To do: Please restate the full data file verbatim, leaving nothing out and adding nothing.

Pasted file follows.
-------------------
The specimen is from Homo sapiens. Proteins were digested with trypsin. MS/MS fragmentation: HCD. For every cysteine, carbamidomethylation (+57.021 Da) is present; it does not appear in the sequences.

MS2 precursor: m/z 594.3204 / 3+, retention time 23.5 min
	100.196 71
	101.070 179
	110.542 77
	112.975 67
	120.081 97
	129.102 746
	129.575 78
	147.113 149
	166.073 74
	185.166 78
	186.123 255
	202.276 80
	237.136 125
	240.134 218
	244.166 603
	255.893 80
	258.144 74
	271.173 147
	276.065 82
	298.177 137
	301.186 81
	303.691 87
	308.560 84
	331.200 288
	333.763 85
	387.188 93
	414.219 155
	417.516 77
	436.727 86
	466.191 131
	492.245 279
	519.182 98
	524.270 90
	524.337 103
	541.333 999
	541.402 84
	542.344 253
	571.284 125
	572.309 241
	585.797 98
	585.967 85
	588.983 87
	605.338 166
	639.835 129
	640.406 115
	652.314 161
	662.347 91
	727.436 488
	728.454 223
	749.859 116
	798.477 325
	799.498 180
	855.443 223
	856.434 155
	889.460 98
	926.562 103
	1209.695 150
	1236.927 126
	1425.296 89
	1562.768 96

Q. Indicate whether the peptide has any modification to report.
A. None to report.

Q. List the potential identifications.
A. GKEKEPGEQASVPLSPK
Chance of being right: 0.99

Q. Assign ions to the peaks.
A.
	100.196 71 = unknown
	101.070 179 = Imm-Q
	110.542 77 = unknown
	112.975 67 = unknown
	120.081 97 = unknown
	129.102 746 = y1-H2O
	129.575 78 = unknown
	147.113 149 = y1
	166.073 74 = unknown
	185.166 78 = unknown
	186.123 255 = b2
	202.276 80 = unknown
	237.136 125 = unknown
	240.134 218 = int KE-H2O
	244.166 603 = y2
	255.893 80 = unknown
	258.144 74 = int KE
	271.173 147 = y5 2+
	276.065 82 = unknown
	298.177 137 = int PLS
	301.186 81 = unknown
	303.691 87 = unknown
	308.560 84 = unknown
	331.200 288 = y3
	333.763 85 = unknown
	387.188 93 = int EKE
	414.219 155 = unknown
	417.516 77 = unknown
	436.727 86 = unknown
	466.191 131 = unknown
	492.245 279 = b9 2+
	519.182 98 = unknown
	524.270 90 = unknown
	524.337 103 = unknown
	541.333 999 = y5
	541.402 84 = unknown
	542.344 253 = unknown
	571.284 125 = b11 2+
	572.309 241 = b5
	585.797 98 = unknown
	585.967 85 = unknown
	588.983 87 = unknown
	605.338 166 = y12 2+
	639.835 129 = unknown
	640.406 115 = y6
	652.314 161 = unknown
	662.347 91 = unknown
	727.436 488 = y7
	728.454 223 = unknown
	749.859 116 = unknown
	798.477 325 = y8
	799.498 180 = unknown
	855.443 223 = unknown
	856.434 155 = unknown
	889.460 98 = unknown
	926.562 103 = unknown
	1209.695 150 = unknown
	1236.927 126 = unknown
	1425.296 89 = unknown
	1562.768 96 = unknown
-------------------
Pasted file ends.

The specimen is from Homo sapiens. Proteins were digested with trypsin. MS/MS fragmentation: HCD. For every cysteine, carbamidomethylation (+57.021 Da) is present; it does not appear in the sequences.

MS2 precursor: m/z 594.3204 / 3+, retention time 23.5 min
	100.196 71
	101.070 179
	110.542 77
	112.975 67
	120.081 97
	129.102 746
	129.575 78
	147.113 149
	166.073 74
	185.166 78
	186.123 255
	202.276 80
	237.136 125
	240.134 218
	244.166 603
	255.893 80
	258.144 74
	271.173 147
	276.065 82
	298.177 137
	301.186 81
	303.691 87
	308.560 84
	331.200 288
	333.763 85
	387.188 93
	414.219 155
	417.516 77
	436.727 86
	466.191 131
	492.245 279
	519.182 98
	524.270 90
	524.337 103
	541.333 999
	541.402 84
	542.344 253
	571.284 125
	572.309 241
	585.797 98
	585.967 85
	588.983 87
	605.338 166
	639.835 129
	640.406 115
	652.314 161
	662.347 91
	727.436 488
	728.454 223
	749.859 116
	798.477 325
	799.498 180
	855.443 223
	856.434 155
	889.460 98
	926.562 103
	1209.695 150
	1236.927 126
	1425.296 89
	1562.768 96

Q. Indicate whether the peptide has any modification to report.
A. None to report.

Q. List the potential identifications.
A. GKEKEPGEQASVPLSPK
Chance of being right: 0.99

Q. Assign ions to the peaks.
A.
	100.196 71 = unknown
	101.070 179 = Imm-Q
	110.542 77 = unknown
	112.975 67 = unknown
	120.081 97 = unknown
	129.102 746 = y1-H2O
	129.575 78 = unknown
	147.113 149 = y1
	166.073 74 = unknown
	185.166 78 = unknown
	186.123 255 = b2
	202.276 80 = unknown
	237.136 125 = unknown
	240.134 218 = int KE-H2O
	244.166 603 = y2
	255.893 80 = unknown
	258.144 74 = int KE
	271.173 147 = y5 2+
	276.065 82 = unknown
	298.177 137 = int PLS
	301.186 81 = unknown
	303.691 87 = unknown
	308.560 84 = unknown
	331.200 288 = y3
	333.763 85 = unknown
	387.188 93 = int EKE
	414.219 155 = unknown
	417.516 77 = unknown
	436.727 86 = unknown
	466.191 131 = unknown
	492.245 279 = b9 2+
	519.182 98 = unknown
	524.270 90 = unknown
	524.337 103 = unknown
	541.333 999 = y5
	541.402 84 = unknown
	542.344 253 = unknown
	571.284 125 = b11 2+
	572.309 241 = b5
	585.797 98 = unknown
	585.967 85 = unknown
	588.983 87 = unknown
	605.338 166 = y12 2+
	639.835 129 = unknown
	640.406 115 = y6
	652.314 161 = unknown
	662.347 91 = unknown
	727.436 488 = y7
	728.454 223 = unknown
	749.859 116 = unknown
	798.477 325 = y8
	799.498 180 = unknown
	855.443 223 = unknown
	856.434 155 = unknown
	889.460 98 = unknown
	926.562 103 = unknown
	1209.695 150 = unknown
	1236.927 126 = unknown
	1425.296 89 = unknown
	1562.768 96 = unknown